I would love to hear from more of you. 

Please don’t hesitate to get in touch with me at twitchywoman18@gmail.com to suggest other topics, or submit something to be posted.  As we say in Boxing for PD, we are all Fighters together in the fight against Parkinson’s.

Other interesting news from the web:

In case you missed it, here is a link to the terrific piece about Rock Steady Boxing that aired on CBS Sunday Morning:  Fighting back against Parkinson’s in the Ring

Using wearables to tackle Parkinson’s

Baseball Legend Kirk Gibson Has Parkinson’s Disease, Says It is Not a Death Sentence

And finally, an article sent to me about a breakthrough in crossing the blood-brain-barrier that has implications for future treatments for PD.  Canadian doctor first to break blood-brain-barrier.  And a related article:  Canadian Doctors Perform Breakthrough Blood-Brain Barrier Surgery Using Focused Ultrasound.

Book Review: Brain Storms

IMG_0152-1I have been listening to books on Audible for a while now, usually when I am walking or driving.  Few have kept my interest like Jon Palfreman’s new book Brain Storms, The Race to Unlock the Mysteries of Parkinson’s Disease.  Unlike other audiobooks, I rarely had to back track to find out what I missed while distracted by something else.  The book was engaging, informative and written in language that a reader with no medical background could understand.

Palferman was diagnosed with Parkinson’s at about the same time that I was and at about the same age. He also seems to have had a similar trajectory in the progress of the disease.  He is a medical science journalist, and in that role, he oftened covered scientific discoveries leading to treatments and cures of chronic diseases.  Thirty years ago he produced a documentary film for Nova, The Case of the Frozen Addict, about drug addicts who had developed Parkinson’s like symptoms as a result of bad street drugs.   He is also a professor of journalism at the University of Oregon.  His diagnosis, like mine, initially led to denial, secrecy, depression and isolation.  He was determined to hide the disease for as long as possible.   I can’t imagine anyone shouting to the world that he has just had been diagnosed with Parkinson’s Disease.  After all, the image of Parkinson’s conjurs up an elderly person, shuffling with a stooped back, dementia and an obvious tremor.  This is not a disease anyone looks forward to having since we can only treat the symptoms.  There is not yet a cure or even a guaranteed treatment to slow down the progression of the disease.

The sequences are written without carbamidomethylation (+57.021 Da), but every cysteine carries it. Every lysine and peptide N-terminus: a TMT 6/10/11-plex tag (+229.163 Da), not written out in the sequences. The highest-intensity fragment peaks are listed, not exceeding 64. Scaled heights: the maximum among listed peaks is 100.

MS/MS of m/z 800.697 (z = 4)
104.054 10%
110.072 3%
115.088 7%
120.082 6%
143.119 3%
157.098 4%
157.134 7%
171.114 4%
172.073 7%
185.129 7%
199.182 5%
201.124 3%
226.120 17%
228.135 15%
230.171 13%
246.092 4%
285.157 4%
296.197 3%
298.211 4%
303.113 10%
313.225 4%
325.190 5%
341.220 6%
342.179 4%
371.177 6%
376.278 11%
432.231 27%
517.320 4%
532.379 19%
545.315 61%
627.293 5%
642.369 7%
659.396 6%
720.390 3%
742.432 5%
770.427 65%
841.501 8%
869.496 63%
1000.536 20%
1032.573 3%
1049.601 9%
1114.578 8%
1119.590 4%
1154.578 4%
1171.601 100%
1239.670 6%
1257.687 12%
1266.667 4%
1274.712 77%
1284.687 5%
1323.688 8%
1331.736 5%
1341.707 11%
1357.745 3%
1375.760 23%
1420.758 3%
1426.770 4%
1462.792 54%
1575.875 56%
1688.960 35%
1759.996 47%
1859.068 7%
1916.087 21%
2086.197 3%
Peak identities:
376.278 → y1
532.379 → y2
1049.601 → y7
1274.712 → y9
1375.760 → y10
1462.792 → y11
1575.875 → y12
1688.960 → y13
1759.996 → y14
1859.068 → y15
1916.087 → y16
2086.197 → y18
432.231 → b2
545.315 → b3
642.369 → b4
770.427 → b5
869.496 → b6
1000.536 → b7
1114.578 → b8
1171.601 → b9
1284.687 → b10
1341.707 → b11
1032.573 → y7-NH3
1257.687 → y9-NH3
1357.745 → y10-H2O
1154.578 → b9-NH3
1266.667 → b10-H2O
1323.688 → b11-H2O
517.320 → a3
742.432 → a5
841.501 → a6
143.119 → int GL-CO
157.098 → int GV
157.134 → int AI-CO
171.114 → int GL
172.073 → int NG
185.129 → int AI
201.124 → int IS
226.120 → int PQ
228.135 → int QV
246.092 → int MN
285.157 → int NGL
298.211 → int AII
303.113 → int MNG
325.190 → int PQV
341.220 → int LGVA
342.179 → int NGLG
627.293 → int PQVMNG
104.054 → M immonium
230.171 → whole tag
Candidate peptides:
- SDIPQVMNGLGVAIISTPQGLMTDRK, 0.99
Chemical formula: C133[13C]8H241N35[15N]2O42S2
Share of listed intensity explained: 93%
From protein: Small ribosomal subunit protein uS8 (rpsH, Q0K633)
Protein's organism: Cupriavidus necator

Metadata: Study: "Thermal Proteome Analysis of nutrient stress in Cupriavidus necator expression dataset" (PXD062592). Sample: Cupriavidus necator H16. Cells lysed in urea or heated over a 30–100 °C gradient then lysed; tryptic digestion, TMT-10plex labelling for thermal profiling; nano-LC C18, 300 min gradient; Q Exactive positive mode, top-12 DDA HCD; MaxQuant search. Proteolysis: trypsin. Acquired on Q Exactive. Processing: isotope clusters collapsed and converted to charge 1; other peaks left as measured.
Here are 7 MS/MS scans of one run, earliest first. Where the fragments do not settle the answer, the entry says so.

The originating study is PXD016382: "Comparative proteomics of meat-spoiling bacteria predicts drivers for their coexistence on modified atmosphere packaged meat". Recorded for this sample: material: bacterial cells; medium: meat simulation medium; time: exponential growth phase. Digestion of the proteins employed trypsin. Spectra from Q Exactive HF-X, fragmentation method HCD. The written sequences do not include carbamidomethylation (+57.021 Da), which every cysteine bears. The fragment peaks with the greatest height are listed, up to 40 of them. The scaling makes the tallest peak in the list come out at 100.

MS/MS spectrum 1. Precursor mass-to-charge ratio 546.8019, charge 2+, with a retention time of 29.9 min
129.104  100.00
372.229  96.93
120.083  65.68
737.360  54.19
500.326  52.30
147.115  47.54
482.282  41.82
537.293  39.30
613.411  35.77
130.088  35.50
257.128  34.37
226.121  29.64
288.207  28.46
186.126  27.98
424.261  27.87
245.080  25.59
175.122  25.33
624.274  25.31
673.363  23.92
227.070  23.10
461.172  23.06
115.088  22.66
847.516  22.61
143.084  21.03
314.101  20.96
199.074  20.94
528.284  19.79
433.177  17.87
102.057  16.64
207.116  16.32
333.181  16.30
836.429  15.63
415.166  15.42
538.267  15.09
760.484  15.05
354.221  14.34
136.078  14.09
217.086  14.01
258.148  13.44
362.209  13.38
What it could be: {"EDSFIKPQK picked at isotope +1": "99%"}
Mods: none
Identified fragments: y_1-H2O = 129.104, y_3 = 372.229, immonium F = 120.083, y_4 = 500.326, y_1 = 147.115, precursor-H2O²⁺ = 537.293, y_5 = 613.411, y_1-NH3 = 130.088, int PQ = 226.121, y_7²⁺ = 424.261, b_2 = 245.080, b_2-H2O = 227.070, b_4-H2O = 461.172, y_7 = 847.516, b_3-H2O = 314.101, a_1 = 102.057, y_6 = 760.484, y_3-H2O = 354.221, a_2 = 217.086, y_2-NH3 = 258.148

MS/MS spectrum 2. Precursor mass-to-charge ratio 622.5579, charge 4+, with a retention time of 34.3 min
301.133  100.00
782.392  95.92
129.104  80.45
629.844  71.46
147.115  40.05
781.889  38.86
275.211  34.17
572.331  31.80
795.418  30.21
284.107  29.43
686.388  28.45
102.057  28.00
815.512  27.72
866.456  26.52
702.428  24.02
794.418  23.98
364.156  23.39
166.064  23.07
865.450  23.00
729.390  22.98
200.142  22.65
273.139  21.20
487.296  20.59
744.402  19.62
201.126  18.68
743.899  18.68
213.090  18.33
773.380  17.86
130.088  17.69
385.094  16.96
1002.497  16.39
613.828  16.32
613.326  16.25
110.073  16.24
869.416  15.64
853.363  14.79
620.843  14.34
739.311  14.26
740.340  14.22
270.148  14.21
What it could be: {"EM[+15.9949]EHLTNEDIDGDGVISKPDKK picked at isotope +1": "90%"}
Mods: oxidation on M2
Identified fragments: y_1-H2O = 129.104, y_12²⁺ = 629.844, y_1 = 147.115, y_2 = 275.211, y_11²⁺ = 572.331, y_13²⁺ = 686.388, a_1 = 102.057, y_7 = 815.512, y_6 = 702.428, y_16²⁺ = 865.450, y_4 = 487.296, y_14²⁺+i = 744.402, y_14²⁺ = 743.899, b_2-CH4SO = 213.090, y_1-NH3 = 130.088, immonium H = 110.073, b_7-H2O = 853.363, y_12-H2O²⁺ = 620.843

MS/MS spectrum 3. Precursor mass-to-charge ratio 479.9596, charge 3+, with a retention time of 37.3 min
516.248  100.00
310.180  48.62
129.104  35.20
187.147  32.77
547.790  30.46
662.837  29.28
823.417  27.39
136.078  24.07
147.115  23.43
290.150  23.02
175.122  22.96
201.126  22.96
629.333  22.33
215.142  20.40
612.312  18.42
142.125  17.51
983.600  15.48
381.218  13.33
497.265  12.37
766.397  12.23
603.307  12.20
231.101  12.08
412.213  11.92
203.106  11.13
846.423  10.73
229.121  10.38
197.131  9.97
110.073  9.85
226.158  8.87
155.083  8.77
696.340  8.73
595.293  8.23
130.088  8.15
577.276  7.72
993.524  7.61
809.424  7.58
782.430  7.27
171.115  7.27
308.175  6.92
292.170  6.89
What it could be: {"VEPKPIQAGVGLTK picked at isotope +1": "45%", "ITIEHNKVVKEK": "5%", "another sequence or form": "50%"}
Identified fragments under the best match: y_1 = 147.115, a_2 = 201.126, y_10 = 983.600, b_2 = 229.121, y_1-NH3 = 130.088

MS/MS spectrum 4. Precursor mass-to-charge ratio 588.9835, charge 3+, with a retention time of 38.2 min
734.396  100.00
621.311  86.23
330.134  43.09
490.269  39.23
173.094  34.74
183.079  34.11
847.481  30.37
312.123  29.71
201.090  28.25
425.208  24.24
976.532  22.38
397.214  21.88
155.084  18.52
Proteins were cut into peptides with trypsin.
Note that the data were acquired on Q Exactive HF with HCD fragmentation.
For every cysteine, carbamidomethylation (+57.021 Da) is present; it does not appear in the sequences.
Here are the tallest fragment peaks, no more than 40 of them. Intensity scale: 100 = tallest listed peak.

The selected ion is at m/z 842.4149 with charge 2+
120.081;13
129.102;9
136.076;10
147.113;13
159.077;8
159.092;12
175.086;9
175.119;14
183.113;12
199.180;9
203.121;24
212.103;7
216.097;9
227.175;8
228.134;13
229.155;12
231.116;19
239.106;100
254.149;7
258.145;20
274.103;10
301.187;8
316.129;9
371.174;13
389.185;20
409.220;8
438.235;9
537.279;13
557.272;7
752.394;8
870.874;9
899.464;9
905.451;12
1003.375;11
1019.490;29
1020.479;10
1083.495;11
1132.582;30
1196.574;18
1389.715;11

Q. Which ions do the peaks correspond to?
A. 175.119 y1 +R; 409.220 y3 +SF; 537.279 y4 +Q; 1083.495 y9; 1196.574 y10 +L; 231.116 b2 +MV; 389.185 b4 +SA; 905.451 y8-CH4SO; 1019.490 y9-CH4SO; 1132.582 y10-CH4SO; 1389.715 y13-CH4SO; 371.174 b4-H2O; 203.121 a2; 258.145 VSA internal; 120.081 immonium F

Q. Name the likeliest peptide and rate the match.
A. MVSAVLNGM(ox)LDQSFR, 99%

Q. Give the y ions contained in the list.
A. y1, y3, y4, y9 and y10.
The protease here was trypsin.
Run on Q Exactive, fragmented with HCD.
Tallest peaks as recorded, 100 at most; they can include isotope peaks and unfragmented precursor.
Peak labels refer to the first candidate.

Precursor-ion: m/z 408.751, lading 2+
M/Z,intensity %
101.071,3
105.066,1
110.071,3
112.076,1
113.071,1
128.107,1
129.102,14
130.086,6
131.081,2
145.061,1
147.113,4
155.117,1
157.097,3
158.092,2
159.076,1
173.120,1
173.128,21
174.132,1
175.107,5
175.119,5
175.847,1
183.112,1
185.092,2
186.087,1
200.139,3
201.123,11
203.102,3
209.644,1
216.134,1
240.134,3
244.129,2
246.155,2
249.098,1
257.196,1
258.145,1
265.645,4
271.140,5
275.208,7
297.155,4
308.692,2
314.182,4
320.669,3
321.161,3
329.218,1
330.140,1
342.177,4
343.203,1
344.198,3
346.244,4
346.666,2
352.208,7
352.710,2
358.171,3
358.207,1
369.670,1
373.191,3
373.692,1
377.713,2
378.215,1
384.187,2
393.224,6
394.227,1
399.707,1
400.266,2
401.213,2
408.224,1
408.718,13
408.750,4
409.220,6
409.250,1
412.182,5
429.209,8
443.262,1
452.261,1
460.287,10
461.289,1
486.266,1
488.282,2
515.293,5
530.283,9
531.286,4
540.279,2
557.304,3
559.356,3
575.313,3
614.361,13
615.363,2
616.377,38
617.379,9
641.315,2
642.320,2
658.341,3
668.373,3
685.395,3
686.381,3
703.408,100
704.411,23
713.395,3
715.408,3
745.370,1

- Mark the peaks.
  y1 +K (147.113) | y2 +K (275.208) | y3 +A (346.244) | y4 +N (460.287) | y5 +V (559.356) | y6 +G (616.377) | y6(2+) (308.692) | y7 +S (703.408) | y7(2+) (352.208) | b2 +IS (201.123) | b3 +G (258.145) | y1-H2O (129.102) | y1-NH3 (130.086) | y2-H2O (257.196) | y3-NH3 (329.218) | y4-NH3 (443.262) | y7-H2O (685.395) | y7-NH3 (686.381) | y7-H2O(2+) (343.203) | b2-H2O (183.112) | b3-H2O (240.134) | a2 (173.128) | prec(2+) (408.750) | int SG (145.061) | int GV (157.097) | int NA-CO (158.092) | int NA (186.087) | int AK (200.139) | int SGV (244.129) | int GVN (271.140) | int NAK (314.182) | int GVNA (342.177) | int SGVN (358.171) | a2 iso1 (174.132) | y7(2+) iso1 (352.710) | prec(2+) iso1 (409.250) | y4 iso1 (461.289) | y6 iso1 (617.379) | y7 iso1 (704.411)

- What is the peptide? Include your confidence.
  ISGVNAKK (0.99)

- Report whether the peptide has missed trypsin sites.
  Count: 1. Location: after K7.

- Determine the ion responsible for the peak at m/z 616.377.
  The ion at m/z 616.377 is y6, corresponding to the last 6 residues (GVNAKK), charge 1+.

Through the book, Palfreman confronts that image and turns it upside down.  He discusses the sea change that occurred when  Michael J Fox set up his foundation to find a cure now.  He interviews Parkies who have made it theirs life’s mission to confront the disease and live with it on their terms.  One example includes dancer Patricia Quinn, who developed a dance program to counteract her symptoms and continues to live well many years later.  He has also interviewed others who have deteriorated rapidly and even goes so far as to project what his future will bring as a result.

Palferman also talks abut the fascinating history of the disease, beginning with descriptions from the ancient Greeks, leading up to James Parkinson’s famous essay on the Shaking Palsy nearly 200 years ago.  He talks about how treatments were developed, and even chronicles the descendents of a family in a small village in Italy who were essential in helping to discover genetic markers for PD.  Because the book was just published, he goes into great detail on the latest research about repurposing drugs for other diseases that have been somewhat successful in reversing PD in limited trials.  This is exciting news that has been talked about all summer.  Because these drugs have already been FDA approved for other diseases, the approval process is shortened significantly, if researchers can get enough patients to conduct Phase III trials.

He ends the book with a bright future for those of us with PD as a result of the flurry of discoveries made in the last few years about PD and treatments for slowing down and ultimately reversing the disease.

And finally, this is a very personal story about living with Parkinson’s disease and how a chronic disease will change a person’s life forever.    That change can be positive, which is something I have heard from so many people with Parkinson’s.  Once we get throught the denial, we can move forward and live our lives fully.